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# Real World Reconstruction

## Changes from 97009778412a583b0d938693375f0e9a1ed6f442 to current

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---
title: Real World Reconstruction
---
**Briefing** [Real World Lecture]()
**Additional Reading**
[Cookbook]
Chapter 9 in *OpenCV 3 Computer Vision with Python Cookbook* by
Alexey Spizhevoy (author).
Search for it in [Oria](https://oria.no/). There is an e-book available.
# Exercises
To goal for the last exercise is to test a more complete
system for 3D reconstruction, using OpenCV.
The Cookbook by Alexey Spizhevoy is a useful starting point,
using selected recipes from Chapter 9.
You can choose if you want to record you own data,
using external webcams, or use the dataset from the cookbook.
If you want to use external cameras, you may have to collaborate
and share, but then group work is a good idea in any event.
## Using the cookbook
+ Many recipes load image data, which are available on
[github](https://github.com/PacktPublishing/OpenCV-3-Computer-Vision-with-Python-Cookbook)
+ Many recipes load data saved in previous recipes
+ the save instruction is not shown in the book
+ included in the complete code on
[github](https://github.com/PacktPublishing/OpenCV-3-Computer-Vision-with-Python-Cookbook)
+ When you use the recipe, you should always ask yourself,
*what does the code do?*
+ If there is code you do not understand, you should ask.
## Stereo Calibration.
Recipe p 240ff in the cookbook: *Stereo rig calibration*
Many features of this recipe should be known from our
previous [Camera Calibration]() exercise.
1. Test the recipe with your choice of data.
2. What do the various output mean?
3. Match the calculations in the recipe to the
textbook theory.
## The Fundamental Matrix.
Recipe p 257ff in the cookbook: *Epipolar Geometry*
Note that this recipe does not solve the general problem
of recovering the fundamental and/or essential matrices.
It actually depends on the calibration matrix
from *Stereo rig calibration* (above),
and it chessboard points, making the problem planar.
1. Test the recipe with your choice of data.
2. We already had the fundamental and essential matrices
from *Stereo rig calibration* (above). Do the new
calculations match the previous ones?
## Recovering Rotation and Translation
Recipe p 259ff in the cookbook: *Essential matrix decomposition*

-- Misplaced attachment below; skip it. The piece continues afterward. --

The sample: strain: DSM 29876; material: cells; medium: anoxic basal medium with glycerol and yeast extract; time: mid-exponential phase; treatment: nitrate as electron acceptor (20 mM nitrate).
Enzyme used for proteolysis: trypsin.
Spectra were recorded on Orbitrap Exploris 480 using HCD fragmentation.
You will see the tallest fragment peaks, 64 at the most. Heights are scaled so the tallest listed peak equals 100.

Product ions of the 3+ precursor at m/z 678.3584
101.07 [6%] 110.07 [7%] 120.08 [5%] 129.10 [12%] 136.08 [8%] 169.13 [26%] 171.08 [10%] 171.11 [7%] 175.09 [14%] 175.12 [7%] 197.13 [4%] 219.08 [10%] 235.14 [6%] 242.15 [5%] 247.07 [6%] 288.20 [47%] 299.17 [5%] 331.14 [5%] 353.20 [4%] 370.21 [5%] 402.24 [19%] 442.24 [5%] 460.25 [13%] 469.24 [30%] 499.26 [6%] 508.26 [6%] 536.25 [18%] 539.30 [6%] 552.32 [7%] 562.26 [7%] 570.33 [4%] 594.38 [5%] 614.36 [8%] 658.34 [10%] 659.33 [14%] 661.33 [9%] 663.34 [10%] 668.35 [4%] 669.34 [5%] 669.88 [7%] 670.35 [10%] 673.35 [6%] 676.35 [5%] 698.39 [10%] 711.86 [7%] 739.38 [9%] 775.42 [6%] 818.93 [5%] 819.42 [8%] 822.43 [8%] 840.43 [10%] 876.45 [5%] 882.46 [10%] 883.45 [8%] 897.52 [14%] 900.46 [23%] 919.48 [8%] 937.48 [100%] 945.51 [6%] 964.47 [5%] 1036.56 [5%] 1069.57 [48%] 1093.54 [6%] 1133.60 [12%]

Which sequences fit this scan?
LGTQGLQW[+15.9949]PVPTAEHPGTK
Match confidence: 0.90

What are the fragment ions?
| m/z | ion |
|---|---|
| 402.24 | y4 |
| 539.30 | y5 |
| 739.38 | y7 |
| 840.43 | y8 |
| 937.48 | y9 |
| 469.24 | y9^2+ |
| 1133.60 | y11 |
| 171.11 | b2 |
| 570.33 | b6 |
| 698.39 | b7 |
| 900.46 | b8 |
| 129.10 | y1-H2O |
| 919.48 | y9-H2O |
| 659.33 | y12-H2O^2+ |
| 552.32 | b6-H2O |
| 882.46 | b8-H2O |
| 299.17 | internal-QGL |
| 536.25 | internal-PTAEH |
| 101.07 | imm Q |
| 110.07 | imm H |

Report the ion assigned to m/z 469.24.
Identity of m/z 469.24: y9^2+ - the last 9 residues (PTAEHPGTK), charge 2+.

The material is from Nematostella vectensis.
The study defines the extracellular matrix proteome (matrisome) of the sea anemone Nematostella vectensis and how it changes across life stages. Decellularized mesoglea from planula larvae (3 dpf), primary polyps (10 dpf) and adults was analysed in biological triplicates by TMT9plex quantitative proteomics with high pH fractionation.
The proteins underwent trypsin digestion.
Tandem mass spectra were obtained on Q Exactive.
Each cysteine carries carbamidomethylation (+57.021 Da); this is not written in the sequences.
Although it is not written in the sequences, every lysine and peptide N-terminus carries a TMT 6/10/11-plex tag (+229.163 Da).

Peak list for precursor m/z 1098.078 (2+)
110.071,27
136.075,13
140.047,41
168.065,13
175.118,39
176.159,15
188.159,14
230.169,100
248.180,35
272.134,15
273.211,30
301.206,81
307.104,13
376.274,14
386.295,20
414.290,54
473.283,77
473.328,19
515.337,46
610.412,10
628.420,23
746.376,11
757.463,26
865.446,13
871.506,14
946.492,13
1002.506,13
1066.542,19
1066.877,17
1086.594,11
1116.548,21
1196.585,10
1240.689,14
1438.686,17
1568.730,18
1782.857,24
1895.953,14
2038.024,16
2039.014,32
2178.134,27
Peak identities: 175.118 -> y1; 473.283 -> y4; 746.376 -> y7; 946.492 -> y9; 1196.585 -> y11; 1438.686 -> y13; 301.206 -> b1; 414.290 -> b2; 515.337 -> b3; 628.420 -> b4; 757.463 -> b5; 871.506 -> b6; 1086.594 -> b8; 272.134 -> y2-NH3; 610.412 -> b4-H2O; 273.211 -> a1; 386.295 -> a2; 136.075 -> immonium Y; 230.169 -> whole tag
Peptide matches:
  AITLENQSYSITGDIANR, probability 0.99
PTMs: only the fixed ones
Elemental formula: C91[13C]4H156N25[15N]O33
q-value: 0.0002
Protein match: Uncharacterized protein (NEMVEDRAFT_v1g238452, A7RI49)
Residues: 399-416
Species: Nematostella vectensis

1. Test the recipe with your choice of data.
2. Find the axis and angle of rotation for each of the two candidate
rotation matrices. You can use the logarithm as described
in Theorem 2.8 in the text book.
3. Which of the two rotation matrices is correct?
Try to answer this by visual inspection of the images.
## Triangulation
Recipe p 250f in the cookbook: *Restoring a 3D point*
Note that the recipe uses synthetic data.
1. Test the recipe with your choice of data.
2. How is the relative pose of the cameras defined in
the recipe?
## Triangulation of Real Data
There seems not be be a recipe for triangulation in real data,
but we can try to make one based on all the recipes tested
so far.
### Step 1. Dataset
1. Make a stereo camera, i.e. a fixed positioning of two cameras.
Make sure to keep it fixed throughout data collection.
2. Use a chessboard to make a set of images for calibration.
2. Find some objects with a lot of corners and take images of
each one with your stereo setup.
It is a good idea to take more images than you think you need,
as it may be difficult to keep the camera setup fixed as you
fiddle with the programming.
### Step 2. Relative Pose
Obtain the relative pose $(R,T)$ of the two cameras by
repeating the recipes up until the recovery of rotation and
translation.
### Step 3. Corner Detection
Use the Harris Corner Detector to find corners in the the
object images. (You can do it in the chessboard images, but
that is less interesting.)
If you have time, you can use SIFT to match image pairs.
If you don't, please match them manually.
### Step 4. 3D Reconstruction
Here, we use the `cv2.triangulatePoints` as in the previous
triangulation recipe. The challenge is to define the
projection matrices, `P1` and `P2`, for our specific
stereo camera.
+ Recall that the projection is typically given as $\Pi=K\Pi_0g$, where
+ $K$ is the intrinsic camera matrix
+ $\Pi_0$ is the basic projection, constructed with the `np.eye` function
+ $g=[R,T]$ is the relative pose of the cameras.
+ In the *Stereo Calibration*, you have found $K$ for each camera, i.e. `Kl` and `Kr`
+ If we select the first camera frame as world frame,
+ the first camera has $g={I,0]$
+ the first camera has $g=[R,T]$ given by the relative pose of the cameras,
as calculated in the previous recipe
Constructing the two $\Pi$ matrices, you can recover the 3D points
as in the previous Triangulation recipe.
### Step 5. Visualisation
Take all the 3D points from the previous step and plot
them using matplotlib. Does it look correct?
Note that we have not had time to use edge information to
reconstruct the 3D scene, and this makes the reconstruction
rather rudimentary. It is a good start, though.
### Step 6. Reflection and Summary
Review this last exercise, and discuss,
1. What assumption have been necessary in the work?
2. What data do you require to do 3D reconstruction in this way?
3. To what extent is the recipe relevant to real life?
- i.e. what kind of problems can and can't you solve this way?
```